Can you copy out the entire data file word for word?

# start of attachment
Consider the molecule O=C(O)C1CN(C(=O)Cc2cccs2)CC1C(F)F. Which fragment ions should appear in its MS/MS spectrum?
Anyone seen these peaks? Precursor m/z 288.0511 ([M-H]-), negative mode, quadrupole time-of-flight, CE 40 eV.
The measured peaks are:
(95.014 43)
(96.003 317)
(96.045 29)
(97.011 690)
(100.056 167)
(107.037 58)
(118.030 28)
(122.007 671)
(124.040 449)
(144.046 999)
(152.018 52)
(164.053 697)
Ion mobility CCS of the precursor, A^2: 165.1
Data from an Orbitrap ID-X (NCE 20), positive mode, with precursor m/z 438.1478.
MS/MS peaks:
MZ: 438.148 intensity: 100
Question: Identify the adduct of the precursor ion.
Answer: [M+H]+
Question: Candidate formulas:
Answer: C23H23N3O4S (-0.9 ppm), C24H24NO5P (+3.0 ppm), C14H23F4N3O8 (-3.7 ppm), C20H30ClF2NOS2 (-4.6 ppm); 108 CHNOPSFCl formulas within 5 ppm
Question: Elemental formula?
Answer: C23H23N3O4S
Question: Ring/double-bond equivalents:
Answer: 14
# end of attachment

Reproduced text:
Consider the molecule O=C(O)C1CN(C(=O)Cc2cccs2)CC1C(F)F. Which fragment ions should appear in its MS/MS spectrum?
Anyone seen these peaks? Precursor m/z 288.0511 ([M-H]-), negative mode, quadrupole time-of-flight, CE 40 eV.
The measured peaks are:
(95.014 43)
(96.003 317)
(96.045 29)
(97.011 690)
(100.056 167)
(107.037 58)
(118.030 28)
(122.007 671)
(124.040 449)
(144.046 999)
(152.018 52)
(164.053 697)
Ion mobility CCS of the precursor, A^2: 165.1
Data from an Orbitrap ID-X (NCE 20), positive mode, with precursor m/z 438.1478.
MS/MS peaks:
MZ: 438.148 intensity: 100
Question: Identify the adduct of the precursor ion.
Answer: [M+H]+
Question: Candidate formulas:
Answer: C23H23N3O4S (-0.9 ppm), C24H24NO5P (+3.0 ppm), C14H23F4N3O8 (-3.7 ppm), C20H30ClF2NOS2 (-4.6 ppm); 108 CHNOPSFCl formulas within 5 ppm
Question: Elemental formula?
Answer: C23H23N3O4S
Question: Ring/double-bond equivalents:
Answer: 14